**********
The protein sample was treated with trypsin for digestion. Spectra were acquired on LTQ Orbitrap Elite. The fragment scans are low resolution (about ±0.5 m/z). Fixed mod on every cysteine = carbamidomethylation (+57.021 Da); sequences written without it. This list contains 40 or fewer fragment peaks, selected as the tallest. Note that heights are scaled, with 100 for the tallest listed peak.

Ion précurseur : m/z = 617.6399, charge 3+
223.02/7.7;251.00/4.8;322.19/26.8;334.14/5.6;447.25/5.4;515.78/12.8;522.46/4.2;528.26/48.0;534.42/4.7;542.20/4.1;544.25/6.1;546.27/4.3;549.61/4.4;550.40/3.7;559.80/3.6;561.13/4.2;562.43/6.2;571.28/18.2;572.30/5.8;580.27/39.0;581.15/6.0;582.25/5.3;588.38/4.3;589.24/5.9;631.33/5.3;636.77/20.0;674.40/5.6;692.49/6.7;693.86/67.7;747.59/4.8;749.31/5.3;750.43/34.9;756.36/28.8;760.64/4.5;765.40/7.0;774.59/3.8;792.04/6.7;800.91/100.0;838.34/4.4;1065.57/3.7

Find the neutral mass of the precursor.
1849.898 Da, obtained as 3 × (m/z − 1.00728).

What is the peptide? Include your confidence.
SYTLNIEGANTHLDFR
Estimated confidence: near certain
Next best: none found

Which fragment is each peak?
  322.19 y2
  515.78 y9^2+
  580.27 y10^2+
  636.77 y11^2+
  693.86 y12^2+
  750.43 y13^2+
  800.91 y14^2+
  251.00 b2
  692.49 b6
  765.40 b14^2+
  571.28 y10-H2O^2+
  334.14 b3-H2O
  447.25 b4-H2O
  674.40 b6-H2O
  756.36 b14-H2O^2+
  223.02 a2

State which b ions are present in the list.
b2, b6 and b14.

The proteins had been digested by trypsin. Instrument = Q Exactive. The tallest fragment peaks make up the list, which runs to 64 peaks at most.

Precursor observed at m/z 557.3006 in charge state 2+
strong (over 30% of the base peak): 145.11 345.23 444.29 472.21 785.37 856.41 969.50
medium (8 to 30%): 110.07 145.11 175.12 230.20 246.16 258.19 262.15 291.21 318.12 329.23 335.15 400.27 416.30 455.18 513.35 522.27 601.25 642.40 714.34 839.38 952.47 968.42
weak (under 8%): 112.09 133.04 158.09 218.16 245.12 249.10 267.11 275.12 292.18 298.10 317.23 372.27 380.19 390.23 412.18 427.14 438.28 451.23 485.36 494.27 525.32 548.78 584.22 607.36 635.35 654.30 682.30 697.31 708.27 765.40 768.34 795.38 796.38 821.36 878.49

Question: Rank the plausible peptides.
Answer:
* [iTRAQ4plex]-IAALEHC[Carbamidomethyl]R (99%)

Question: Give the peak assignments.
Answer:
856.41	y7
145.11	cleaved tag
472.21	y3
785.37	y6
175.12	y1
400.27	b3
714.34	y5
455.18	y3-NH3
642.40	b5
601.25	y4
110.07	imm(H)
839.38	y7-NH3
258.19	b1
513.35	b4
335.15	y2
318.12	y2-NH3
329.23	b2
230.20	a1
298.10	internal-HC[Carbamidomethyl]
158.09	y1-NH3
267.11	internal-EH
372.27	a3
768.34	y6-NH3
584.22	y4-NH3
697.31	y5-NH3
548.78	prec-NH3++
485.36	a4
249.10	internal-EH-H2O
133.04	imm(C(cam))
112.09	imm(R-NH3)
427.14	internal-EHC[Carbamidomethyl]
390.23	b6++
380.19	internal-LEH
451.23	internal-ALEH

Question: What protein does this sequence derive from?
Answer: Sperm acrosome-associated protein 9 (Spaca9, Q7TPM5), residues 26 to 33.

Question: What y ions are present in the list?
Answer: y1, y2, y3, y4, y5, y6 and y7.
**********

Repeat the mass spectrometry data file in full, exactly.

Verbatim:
The protein sample was treated with trypsin for digestion. Spectra were acquired on LTQ Orbitrap Elite. The fragment scans are low resolution (about ±0.5 m/z). Fixed mod on every cysteine = carbamidomethylation (+57.021 Da); sequences written without it. This list contains 40 or fewer fragment peaks, selected as the tallest. Note that heights are scaled, with 100 for the tallest listed peak.

Ion précurseur : m/z = 617.6399, charge 3+
223.02/7.7;251.00/4.8;322.19/26.8;334.14/5.6;447.25/5.4;515.78/12.8;522.46/4.2;528.26/48.0;534.42/4.7;542.20/4.1;544.25/6.1;546.27/4.3;549.61/4.4;550.40/3.7;559.80/3.6;561.13/4.2;562.43/6.2;571.28/18.2;572.30/5.8;580.27/39.0;581.15/6.0;582.25/5.3;588.38/4.3;589.24/5.9;631.33/5.3;636.77/20.0;674.40/5.6;692.49/6.7;693.86/67.7;747.59/4.8;749.31/5.3;750.43/34.9;756.36/28.8;760.64/4.5;765.40/7.0;774.59/3.8;792.04/6.7;800.91/100.0;838.34/4.4;1065.57/3.7

Find the neutral mass of the precursor.
1849.898 Da, obtained as 3 × (m/z − 1.00728).

What is the peptide? Include your confidence.
SYTLNIEGANTHLDFR
Estimated confidence: near certain
Next best: none found

Which fragment is each peak?
  322.19 y2
  515.78 y9^2+
  580.27 y10^2+
  636.77 y11^2+
  693.86 y12^2+
  750.43 y13^2+
  800.91 y14^2+
  251.00 b2
  692.49 b6
  765.40 b14^2+
  571.28 y10-H2O^2+
  334.14 b3-H2O
  447.25 b4-H2O
  674.40 b6-H2O
  756.36 b14-H2O^2+
  223.02 a2

State which b ions are present in the list.
b2, b6 and b14.

The proteins had been digested by trypsin. Instrument = Q Exactive. The tallest fragment peaks make up the list, which runs to 64 peaks at most.

Precursor observed at m/z 557.3006 in charge state 2+
strong (over 30% of the base peak): 145.11 345.23 444.29 472.21 785.37 856.41 969.50
medium (8 to 30%): 110.07 145.11 175.12 230.20 246.16 258.19 262.15 291.21 318.12 329.23 335.15 400.27 416.30 455.18 513.35 522.27 601.25 642.40 714.34 839.38 952.47 968.42
weak (under 8%): 112.09 133.04 158.09 218.16 245.12 249.10 267.11 275.12 292.18 298.10 317.23 372.27 380.19 390.23 412.18 427.14 438.28 451.23 485.36 494.27 525.32 548.78 584.22 607.36 635.35 654.30 682.30 697.31 708.27 765.40 768.34 795.38 796.38 821.36 878.49

Question: Rank the plausible peptides.
Answer:
* [iTRAQ4plex]-IAALEHC[Carbamidomethyl]R (99%)

Question: Give the peak assignments.
Answer:
856.41	y7
145.11	cleaved tag
472.21	y3
785.37	y6
175.12	y1
400.27	b3
714.34	y5
455.18	y3-NH3
642.40	b5
601.25	y4
110.07	imm(H)
839.38	y7-NH3
258.19	b1
513.35	b4
335.15	y2
318.12	y2-NH3
329.23	b2
230.20	a1
298.10	internal-HC[Carbamidomethyl]
158.09	y1-NH3
267.11	internal-EH
372.27	a3
768.34	y6-NH3
584.22	y4-NH3
697.31	y5-NH3
548.78	prec-NH3++
485.36	a4
249.10	internal-EH-H2O
133.04	imm(C(cam))
112.09	imm(R-NH3)
427.14	internal-EHC[Carbamidomethyl]
390.23	b6++
380.19	internal-LEH
451.23	internal-ALEH

Question: What protein does this sequence derive from?
Answer: Sperm acrosome-associated protein 9 (Spaca9, Q7TPM5), residues 26 to 33.

Question: What y ions are present in the list?
Answer: y1, y2, y3, y4, y5, y6 and y7.